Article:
Review Summary: If anybody thought 1992's Shapeshifter was a bit of a fluke rather than a proper comeback, Zero to Infinity will impress you.
As gracious as it was for Gong to spring back into action with Daevid Allen, 1992's return-to-form release Shapeshifter
was much more relevant conceptually than it was musically. Of course, the album still had its quirks, but it didn't quite feel like the band that brought the Pothead Pixie trilogy and Camembert Electrique
were here to stay. The fact that it took eight full years to bounce back (in time for the wake of the 21st Century, incidentally) with 2000's Zero to Infinity
is inevitable, given the band were still trying to find a way to continue the Zero the Hero concept and pull it off aplomb. With this album, Gong did it in just the right way however.
Whilst the sound is evidently more self-indulgent than the band's early 70s releases (certainly not in a bad way), Zero to Infinity
is so nostalgic you'd be forgiven for thinking that Daevid Allen had gone back in time to 1974: As if You
wasn't actually the last album to feature him. The main reason for this is that Daevid Allen's Gong has THE concept to rule them all, even if instrumentally things don't remain all that consistent or memorable. Now, here's the story, if you can't quite make out the narrative storytelling of space whisperer Gilli Smyth. Zero the Hero died according to the story on 1992's Shapeshifter
, and Zero to Infinity
details the afterlife of the character. Like all the most interesting Sci-Fi/Fantasy novels however, Zero on this album is basically left to enjoy a spiritual presence-one that is body-free and essentially free from the confines of life itself. This is probably why the majority of Zero to Infinity
is such an easy listen. Now don't believe for one minute that easy here means "simple" or "ineffective", because it is certainly not that. Indeed, the softer likes of "Tali's Song", "Infinitea" and the album's centrepiece, "The Invisible Temple", among others largely complement the few quirkier numbers here, particularly "Magdalene" and "The Mad Monk". What's best about it, is that it all works relatively well, even if the still impenetrable shadow of You
or indeed Shapeshifter
doesn't seem lost.
Now the main flaw (the only one in fact) of Zero to Infinity
is pretty obvious: It's too long. At just over a solid hour, yes, there's plenty to like here, but whatever bits you fall in love with seem somewhat extensive-more so than one should like, which even applies to Daevid Allen's most ardent fans. "The Invisible Temple" is essentially a psychedelic jam session in the same vein as "You Never Blow Yr Trip Forever", but the former happens to be less concentrated than the latter. Comparisons aren't in question here, but those who enjoyed the early 70s releases will take note of how wasteful "The Invisible Temple" seems to be towards the end. Problem being that Gilli Smyth, as effective as her otherworldly presence on the album is, only provides narrative input for the first four or five minutes. After that, it seems to get a bit monotonous, even with the gliding synthesisers going in and out of focus.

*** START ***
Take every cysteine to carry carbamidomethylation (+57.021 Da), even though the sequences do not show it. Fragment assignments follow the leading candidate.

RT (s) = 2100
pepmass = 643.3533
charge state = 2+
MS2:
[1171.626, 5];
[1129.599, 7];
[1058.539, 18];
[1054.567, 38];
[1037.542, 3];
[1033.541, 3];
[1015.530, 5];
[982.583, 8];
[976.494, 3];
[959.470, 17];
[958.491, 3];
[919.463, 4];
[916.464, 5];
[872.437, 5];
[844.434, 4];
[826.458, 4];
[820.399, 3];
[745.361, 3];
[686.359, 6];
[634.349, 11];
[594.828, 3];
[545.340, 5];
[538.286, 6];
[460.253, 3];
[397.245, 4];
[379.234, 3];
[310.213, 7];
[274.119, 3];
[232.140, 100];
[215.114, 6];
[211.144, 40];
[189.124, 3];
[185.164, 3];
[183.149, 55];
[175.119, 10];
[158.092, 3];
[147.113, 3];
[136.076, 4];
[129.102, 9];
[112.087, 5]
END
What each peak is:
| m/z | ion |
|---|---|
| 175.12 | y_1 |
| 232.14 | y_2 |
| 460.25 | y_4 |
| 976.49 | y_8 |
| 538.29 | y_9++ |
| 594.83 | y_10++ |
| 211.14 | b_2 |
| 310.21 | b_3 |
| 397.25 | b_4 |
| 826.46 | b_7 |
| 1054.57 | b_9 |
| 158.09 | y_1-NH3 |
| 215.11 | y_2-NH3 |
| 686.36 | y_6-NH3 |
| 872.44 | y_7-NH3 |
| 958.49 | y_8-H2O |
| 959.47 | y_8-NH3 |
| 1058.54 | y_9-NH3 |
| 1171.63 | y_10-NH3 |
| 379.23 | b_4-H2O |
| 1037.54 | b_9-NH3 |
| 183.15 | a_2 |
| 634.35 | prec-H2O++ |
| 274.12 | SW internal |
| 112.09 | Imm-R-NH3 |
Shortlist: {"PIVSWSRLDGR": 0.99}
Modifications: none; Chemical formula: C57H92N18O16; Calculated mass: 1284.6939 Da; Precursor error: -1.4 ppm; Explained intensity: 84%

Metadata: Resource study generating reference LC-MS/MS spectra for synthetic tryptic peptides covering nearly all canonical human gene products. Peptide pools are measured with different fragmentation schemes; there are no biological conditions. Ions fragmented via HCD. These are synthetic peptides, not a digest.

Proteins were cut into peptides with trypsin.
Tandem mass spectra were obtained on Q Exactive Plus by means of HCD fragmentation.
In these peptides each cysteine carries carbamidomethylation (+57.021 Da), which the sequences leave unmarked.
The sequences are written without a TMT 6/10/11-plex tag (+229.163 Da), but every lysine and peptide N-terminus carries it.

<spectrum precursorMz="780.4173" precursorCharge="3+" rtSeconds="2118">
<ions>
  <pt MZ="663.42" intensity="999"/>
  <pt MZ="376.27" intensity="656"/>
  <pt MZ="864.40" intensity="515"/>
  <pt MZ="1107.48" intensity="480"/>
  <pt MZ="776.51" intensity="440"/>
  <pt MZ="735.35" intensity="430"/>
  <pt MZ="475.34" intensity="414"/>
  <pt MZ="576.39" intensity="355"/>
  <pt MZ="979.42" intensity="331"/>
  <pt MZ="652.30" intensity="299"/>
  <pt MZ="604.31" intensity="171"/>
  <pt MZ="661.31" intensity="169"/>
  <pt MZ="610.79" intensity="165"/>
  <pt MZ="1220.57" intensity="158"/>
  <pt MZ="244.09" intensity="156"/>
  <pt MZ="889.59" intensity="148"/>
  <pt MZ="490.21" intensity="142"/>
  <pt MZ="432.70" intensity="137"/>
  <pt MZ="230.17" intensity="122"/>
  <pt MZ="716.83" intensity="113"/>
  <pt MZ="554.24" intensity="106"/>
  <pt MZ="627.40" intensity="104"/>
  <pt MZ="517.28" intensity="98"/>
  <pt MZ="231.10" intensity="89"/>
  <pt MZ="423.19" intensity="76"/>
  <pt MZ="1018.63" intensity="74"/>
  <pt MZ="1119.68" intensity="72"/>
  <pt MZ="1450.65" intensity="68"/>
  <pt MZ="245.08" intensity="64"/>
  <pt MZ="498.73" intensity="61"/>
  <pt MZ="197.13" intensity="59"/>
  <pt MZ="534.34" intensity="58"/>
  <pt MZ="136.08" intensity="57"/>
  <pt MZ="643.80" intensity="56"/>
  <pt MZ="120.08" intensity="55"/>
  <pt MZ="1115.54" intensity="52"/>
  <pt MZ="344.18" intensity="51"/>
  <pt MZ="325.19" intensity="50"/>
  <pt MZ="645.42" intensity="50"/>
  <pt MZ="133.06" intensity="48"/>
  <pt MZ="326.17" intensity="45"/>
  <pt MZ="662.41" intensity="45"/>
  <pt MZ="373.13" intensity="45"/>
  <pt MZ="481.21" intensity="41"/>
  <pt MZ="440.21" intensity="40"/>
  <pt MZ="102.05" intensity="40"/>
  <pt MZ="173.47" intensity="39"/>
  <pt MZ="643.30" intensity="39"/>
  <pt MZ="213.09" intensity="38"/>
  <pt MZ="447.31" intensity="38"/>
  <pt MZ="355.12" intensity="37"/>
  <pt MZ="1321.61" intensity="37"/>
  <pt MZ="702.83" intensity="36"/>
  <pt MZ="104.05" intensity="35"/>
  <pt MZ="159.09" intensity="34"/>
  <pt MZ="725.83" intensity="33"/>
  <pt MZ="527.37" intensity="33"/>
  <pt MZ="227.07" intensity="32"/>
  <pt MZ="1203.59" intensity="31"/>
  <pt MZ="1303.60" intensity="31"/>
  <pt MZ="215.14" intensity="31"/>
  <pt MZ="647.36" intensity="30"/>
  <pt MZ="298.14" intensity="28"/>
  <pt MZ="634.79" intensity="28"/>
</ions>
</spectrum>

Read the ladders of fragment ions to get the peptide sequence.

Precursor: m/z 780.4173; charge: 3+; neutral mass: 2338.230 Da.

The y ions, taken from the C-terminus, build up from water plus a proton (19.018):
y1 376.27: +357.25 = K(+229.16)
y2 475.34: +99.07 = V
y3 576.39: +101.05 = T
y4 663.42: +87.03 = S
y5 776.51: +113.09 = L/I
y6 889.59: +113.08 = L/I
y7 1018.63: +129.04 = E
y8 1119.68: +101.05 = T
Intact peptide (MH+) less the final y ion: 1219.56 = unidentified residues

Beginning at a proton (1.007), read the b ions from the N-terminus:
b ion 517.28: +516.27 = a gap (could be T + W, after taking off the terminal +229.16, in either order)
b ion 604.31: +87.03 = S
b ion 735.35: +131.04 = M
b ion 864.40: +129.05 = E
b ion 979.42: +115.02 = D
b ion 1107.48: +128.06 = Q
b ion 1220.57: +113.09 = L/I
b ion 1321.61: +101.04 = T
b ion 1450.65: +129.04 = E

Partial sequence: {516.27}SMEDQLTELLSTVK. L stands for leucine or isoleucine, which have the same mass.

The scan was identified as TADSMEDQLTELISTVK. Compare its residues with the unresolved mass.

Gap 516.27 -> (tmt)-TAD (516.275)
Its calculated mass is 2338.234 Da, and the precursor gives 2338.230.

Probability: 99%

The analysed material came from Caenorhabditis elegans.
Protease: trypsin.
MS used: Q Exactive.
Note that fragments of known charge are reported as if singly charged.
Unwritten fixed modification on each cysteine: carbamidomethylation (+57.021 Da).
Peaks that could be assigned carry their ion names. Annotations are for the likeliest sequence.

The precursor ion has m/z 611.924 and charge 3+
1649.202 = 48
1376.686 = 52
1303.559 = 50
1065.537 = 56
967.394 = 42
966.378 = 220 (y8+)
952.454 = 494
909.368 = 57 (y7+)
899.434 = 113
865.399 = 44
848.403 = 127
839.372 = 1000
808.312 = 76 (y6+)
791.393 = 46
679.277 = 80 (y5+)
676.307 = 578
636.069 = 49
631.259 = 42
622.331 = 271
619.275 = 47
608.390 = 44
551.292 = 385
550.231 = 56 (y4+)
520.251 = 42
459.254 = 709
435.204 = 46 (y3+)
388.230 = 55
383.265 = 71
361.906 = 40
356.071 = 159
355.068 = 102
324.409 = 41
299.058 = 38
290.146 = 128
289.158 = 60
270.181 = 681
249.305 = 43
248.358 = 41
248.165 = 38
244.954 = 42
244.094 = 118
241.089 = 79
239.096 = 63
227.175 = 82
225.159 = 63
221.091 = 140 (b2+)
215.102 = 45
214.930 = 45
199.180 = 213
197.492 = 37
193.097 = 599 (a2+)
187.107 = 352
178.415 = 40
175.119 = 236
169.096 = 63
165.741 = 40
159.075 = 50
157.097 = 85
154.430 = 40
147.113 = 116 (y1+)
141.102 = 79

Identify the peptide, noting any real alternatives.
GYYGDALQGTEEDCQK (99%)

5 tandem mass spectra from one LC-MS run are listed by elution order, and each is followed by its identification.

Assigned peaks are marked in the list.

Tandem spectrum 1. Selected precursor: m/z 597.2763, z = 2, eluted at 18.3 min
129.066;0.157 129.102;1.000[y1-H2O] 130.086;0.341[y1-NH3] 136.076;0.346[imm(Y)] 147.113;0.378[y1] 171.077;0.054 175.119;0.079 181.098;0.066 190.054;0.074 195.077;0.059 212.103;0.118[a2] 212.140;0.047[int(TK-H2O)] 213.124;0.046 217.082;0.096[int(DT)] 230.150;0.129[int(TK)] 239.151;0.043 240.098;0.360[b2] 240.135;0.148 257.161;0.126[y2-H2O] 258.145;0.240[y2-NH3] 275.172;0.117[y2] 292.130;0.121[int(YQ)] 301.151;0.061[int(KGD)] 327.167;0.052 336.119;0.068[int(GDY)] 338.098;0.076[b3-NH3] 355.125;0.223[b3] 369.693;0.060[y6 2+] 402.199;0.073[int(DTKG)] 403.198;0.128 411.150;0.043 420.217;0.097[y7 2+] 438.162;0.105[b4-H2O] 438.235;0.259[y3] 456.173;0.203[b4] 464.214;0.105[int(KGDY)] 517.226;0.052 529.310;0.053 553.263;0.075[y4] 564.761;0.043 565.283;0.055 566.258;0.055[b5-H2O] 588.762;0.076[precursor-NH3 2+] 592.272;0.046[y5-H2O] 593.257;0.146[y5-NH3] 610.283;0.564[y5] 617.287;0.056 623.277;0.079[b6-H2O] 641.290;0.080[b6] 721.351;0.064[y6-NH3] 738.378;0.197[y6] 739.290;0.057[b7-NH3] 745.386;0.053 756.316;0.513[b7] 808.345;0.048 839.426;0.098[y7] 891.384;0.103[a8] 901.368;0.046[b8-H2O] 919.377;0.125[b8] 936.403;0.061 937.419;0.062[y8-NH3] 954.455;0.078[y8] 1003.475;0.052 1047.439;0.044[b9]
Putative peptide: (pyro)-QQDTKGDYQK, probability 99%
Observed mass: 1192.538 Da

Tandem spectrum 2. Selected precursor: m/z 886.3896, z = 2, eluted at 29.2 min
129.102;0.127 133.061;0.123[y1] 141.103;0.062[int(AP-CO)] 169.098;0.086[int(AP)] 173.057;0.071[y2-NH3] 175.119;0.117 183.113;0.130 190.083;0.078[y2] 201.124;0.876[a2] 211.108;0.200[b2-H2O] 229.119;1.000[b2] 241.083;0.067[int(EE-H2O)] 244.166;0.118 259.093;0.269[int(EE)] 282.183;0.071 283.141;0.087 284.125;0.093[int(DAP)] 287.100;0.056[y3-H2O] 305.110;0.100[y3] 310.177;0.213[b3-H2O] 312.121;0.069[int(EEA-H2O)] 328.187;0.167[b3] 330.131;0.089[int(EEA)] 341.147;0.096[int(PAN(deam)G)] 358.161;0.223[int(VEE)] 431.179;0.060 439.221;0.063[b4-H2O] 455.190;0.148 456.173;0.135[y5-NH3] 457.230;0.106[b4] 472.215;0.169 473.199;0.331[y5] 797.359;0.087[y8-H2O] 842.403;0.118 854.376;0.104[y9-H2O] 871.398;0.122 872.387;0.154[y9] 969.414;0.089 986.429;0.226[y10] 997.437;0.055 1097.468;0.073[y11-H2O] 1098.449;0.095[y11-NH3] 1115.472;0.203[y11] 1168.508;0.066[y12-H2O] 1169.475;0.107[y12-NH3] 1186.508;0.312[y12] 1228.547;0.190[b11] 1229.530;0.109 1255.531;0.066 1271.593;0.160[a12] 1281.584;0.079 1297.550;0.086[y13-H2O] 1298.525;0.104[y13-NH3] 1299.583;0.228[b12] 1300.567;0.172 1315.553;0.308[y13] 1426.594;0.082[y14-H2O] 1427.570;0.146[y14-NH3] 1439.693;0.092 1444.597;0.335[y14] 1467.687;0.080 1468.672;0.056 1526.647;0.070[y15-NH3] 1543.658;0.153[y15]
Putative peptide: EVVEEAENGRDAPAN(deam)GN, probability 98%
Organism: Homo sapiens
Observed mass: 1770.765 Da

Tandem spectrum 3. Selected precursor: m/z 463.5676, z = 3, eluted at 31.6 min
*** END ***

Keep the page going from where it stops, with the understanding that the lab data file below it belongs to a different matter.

Putting this aside, the rest of Zero to Infinity
is a real treat, if you let your brain go deep enough into the concept. "Tali's Song" is a lovely, light-hearted little number to indulge in, particularly because of its almost folky influences and Canterbury Scene-esque structure, where Daevid Allen sings as if he is still in his early 30s. Which is a big difference, given the guy was in his 60s when Zero to Infinity
was release. Another notable song "Magdalene" presents a different, more experimental side to Daevid Allen's musical vision. The wispy saxophone usage is simply amazing from start to finish, and the groovy beat, to which even the most miserable fellow can get up and dance, is full of irresistible flavour. Elsewhere, the album retains its focus on Zero, almost to the point where you can confidently believe the character himself is speaking to you. Allen presents this idea very effectively in "Zeroid", a song which is upbeat and quirky but with a more serious tone, as if the instrumentation has been ordered to channel our eardrums' weakest parts into oblivion. Put simply, this song is a bit of an eargasm, just like "Magdalene".
I could go on, but Zero to Infinity
, whilst not quite a spectacular release, was further proof Daevid Allen's Gong could continue the concept of Zero the Hero and pull it off aplomb. Hell, it's almost as if they decided to record straight after You
was released. That's how fresh the ideas on this album are, and fifteen years later, Zero to Infinity
still manages to remind us all of the legacy Daevid Allen left upon this world (or universe, even). Gong's reputation preceded them on every release up until Daevid Allen's unfortunate death earlier this year, and this fact is reproduced solidly on Zero to Infinity
among other releases.